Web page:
Martin Scorsese defines who I was and still am as a film critic. So it is no accident that I finally decided to write this ramblin’ reminiscence because of the Netflix release of a pseudo-documentary, Rolling Thunder Revue: A Bob Dylan Story. In one giant, mad scramble, this film helps to bookend my Scorsese fascination and triggers something deep.
Some backstory – In September of 1980, I launched my full-time critic’s career with The Toronto Sun, when that now-dysfunctional newspaper still cared about the Arts & Entertainment world, and when the right-wing editors would still hire a passionate leftie to offer an alternate voice. Barbara Amiel, then the editorial writer at the Sun, once called me “the resident pinko film critic” in a column.
Thank you, Barbara.
When you are writing about cinema it helps to be a socialist and a humanist, as well as a little crazy and flawed, My first in-person interview for The Toronto Sun was Bette Midler and no right-wing prig could handle her so I was called in.
My final in-person interview in December of 2016 for the Sun was Martin Scorsese.
i – Tears of Raging Bulls
t’s the fall of 1980, and I’ve fumbled through my first few weeks as a full-time film critic. I’m covering the debut of the Scorsese latest film, Raging Bull. Nothing in my career would ever be quite the same again, nor would my perspective on film as an art and as a business.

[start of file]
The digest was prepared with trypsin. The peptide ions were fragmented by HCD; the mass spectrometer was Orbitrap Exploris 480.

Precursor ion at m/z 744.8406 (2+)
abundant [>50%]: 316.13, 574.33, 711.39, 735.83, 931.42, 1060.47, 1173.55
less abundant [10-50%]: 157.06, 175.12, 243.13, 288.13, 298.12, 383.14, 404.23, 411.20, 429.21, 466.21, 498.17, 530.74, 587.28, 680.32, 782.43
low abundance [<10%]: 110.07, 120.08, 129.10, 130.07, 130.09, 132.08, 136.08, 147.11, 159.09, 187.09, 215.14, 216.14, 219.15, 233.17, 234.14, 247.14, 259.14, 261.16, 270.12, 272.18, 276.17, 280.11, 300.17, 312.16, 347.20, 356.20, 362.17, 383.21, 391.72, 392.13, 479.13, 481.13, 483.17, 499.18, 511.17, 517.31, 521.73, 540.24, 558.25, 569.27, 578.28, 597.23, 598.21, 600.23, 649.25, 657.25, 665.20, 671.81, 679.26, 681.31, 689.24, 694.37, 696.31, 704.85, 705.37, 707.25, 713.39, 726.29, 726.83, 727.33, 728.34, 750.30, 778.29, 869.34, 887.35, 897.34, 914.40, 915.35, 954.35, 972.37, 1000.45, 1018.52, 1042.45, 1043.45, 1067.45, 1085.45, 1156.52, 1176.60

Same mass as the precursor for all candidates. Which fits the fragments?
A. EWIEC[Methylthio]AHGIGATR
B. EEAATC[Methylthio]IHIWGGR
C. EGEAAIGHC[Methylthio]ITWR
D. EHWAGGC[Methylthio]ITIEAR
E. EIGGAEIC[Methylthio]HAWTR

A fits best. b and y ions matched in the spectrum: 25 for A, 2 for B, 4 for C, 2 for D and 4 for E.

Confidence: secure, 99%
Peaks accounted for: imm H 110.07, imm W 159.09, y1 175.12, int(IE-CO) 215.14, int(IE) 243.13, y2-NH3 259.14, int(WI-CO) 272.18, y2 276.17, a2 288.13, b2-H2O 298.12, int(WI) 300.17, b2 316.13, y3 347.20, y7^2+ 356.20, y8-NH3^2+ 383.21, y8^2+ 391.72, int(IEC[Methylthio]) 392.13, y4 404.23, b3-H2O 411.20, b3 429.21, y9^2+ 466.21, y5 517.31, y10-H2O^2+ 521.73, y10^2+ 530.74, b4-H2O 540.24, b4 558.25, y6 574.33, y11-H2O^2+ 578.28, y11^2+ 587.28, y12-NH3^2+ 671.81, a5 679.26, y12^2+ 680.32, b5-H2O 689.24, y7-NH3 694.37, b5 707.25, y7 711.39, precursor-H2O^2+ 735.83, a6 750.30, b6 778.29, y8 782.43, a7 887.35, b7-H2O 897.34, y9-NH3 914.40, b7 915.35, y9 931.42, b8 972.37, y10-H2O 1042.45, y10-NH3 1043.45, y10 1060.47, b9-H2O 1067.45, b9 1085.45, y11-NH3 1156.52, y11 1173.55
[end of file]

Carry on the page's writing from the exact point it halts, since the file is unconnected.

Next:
I bloody-well hate boxing as a sport. I am transfixed by boxing on film. The list of successful pugilistic classics is remarkably long when compared to any other sport. My American-made favourites range from The Harder They Fall (1956) with Humphrey Bogart in his final role, to Fat City (1972), Rocky (1976), Hurricane (1999), Ali (2001), Million Dollar Baby (2004), Cinderella Man (2005), Rocky Balboa (2006) and others.
None approaches Raging Bull. It is the best sports film ever made, not just in the boxing arena.
Scorsese, of course, was not really making a film about boxing, per se. He was examining a life badly lived by the real-life Italian-American middleweight, Jake LaMotta, played with a savage ferocity by Robert De Niro. The continuing obsession by some with the actor’s weight gain often obscures the subtle genius of this performance. This is an actor who crafts an immaculate creation; a flesh-and-blood thug to whom we eventually offer our empathy, if not admiration.
Raging Bull was a revelation, yet at the time was considered a failure by box-office standards, earning just $23.4 million in the United States and Canada. It had cost $18 million, and with marketing atop Scorsese’s black and white opus was deep in the red.